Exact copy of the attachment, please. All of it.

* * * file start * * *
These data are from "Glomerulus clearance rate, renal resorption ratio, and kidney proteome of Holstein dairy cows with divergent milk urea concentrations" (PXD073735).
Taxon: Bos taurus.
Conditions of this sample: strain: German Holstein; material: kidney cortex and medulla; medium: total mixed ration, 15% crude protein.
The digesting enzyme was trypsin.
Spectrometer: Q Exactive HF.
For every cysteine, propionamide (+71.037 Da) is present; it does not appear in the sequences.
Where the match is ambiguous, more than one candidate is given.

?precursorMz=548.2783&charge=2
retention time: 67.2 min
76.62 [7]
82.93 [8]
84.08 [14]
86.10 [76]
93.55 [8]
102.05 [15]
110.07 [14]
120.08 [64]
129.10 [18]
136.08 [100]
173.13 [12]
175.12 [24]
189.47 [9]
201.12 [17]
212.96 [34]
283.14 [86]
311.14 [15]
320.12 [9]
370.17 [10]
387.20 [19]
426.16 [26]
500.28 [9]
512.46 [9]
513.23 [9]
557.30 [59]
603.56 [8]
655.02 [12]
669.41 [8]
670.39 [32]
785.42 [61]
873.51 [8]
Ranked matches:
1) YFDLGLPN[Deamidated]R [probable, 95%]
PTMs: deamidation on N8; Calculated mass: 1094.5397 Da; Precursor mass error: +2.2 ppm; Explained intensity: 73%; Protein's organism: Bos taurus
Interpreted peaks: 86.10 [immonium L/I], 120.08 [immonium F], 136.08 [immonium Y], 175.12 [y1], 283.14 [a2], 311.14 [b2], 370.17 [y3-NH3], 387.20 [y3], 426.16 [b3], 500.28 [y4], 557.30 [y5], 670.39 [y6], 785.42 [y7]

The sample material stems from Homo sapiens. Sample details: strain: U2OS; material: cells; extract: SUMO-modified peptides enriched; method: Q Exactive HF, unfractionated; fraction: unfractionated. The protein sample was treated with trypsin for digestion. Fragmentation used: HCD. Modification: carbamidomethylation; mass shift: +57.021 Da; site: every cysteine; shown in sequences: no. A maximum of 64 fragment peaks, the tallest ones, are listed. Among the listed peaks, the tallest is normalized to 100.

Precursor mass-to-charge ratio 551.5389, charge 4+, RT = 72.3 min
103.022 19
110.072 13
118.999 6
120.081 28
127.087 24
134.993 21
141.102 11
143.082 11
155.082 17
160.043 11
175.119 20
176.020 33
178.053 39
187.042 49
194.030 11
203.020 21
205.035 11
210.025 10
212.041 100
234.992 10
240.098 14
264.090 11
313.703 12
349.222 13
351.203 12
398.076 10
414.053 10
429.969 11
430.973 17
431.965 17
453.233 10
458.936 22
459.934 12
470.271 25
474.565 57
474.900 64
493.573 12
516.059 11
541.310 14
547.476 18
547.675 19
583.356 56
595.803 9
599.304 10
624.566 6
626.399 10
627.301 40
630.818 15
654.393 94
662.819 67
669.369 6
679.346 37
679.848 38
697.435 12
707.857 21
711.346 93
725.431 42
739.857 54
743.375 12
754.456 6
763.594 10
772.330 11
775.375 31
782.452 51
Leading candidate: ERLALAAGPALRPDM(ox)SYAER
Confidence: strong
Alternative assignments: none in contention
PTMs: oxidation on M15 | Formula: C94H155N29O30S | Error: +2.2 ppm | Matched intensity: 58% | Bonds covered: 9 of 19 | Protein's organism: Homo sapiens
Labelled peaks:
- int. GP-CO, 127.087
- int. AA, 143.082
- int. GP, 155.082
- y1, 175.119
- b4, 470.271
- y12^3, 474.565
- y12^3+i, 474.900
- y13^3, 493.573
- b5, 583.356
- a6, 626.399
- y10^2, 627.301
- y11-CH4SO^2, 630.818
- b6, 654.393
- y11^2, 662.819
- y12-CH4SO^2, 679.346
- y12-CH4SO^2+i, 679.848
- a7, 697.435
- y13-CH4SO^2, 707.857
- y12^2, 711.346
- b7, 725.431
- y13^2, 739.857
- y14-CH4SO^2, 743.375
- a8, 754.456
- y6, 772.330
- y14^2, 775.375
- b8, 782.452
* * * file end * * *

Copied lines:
These data are from "Glomerulus clearance rate, renal resorption ratio, and kidney proteome of Holstein dairy cows with divergent milk urea concentrations" (PXD073735).
Taxon: Bos taurus.
Conditions of this sample: strain: German Holstein; material: kidney cortex and medulla; medium: total mixed ration, 15% crude protein.
The digesting enzyme was trypsin.
Spectrometer: Q Exactive HF.
For every cysteine, propionamide (+71.037 Da) is present; it does not appear in the sequences.
Where the match is ambiguous, more than one candidate is given.

?precursorMz=548.2783&charge=2
retention time: 67.2 min
76.62 [7]
82.93 [8]
84.08 [14]
86.10 [76]
93.55 [8]
102.05 [15]
110.07 [14]
120.08 [64]
129.10 [18]
136.08 [100]
173.13 [12]
175.12 [24]
189.47 [9]
201.12 [17]
212.96 [34]
283.14 [86]
311.14 [15]
320.12 [9]
370.17 [10]
387.20 [19]
426.16 [26]
500.28 [9]
512.46 [9]
513.23 [9]
557.30 [59]
603.56 [8]
655.02 [12]
669.41 [8]
670.39 [32]
785.42 [61]
873.51 [8]
Ranked matches:
1) YFDLGLPN[Deamidated]R [probable, 95%]
PTMs: deamidation on N8; Calculated mass: 1094.5397 Da; Precursor mass error: +2.2 ppm; Explained intensity: 73%; Protein's organism: Bos taurus
Interpreted peaks: 86.10 [immonium L/I], 120.08 [immonium F], 136.08 [immonium Y], 175.12 [y1], 283.14 [a2], 311.14 [b2], 370.17 [y3-NH3], 387.20 [y3], 426.16 [b3], 500.28 [y4], 557.30 [y5], 670.39 [y6], 785.42 [y7]

The sample material stems from Homo sapiens. Sample details: strain: U2OS; material: cells; extract: SUMO-modified peptides enriched; method: Q Exactive HF, unfractionated; fraction: unfractionated. The protein sample was treated with trypsin for digestion. Fragmentation used: HCD. Modification: carbamidomethylation; mass shift: +57.021 Da; site: every cysteine; shown in sequences: no. A maximum of 64 fragment peaks, the tallest ones, are listed. Among the listed peaks, the tallest is normalized to 100.

Precursor mass-to-charge ratio 551.5389, charge 4+, RT = 72.3 min
103.022 19
110.072 13
118.999 6
120.081 28
127.087 24
134.993 21
141.102 11
143.082 11
155.082 17
160.043 11
175.119 20
176.020 33
178.053 39
187.042 49
194.030 11
203.020 21
205.035 11
210.025 10
212.041 100
234.992 10
240.098 14
264.090 11
313.703 12
349.222 13
351.203 12
398.076 10
414.053 10
429.969 11
430.973 17
431.965 17
453.233 10
458.936 22
459.934 12
470.271 25
474.565 57
474.900 64
493.573 12
516.059 11
541.310 14
547.476 18
547.675 19
583.356 56
595.803 9
599.304 10
624.566 6
626.399 10
627.301 40
630.818 15
654.393 94
662.819 67
669.369 6
679.346 37
679.848 38
697.435 12
707.857 21
711.346 93
725.431 42
739.857 54
743.375 12
754.456 6
763.594 10
772.330 11
775.375 31
782.452 51
Leading candidate: ERLALAAGPALRPDM(ox)SYAER
Confidence: strong
Alternative assignments: none in contention
PTMs: oxidation on M15 | Formula: C94H155N29O30S | Error: +2.2 ppm | Matched intensity: 58% | Bonds covered: 9 of 19 | Protein's organism: Homo sapiens
Labelled peaks:
- int. GP-CO, 127.087
- int. AA, 143.082
- int. GP, 155.082
- y1, 175.119
- b4, 470.271
- y12^3, 474.565
- y12^3+i, 474.900
- y13^3, 493.573
- b5, 583.356
- a6, 626.399
- y10^2, 627.301
- y11-CH4SO^2, 630.818
- b6, 654.393
- y11^2, 662.819
- y12-CH4SO^2, 679.346
- y12-CH4SO^2+i, 679.848
- a7, 697.435
- y13-CH4SO^2, 707.857
- y12^2, 711.346
- b7, 725.431
- y13^2, 739.857
- y14-CH4SO^2, 743.375
- a8, 754.456
- y6, 772.330
- y14^2, 775.375
- b8, 782.452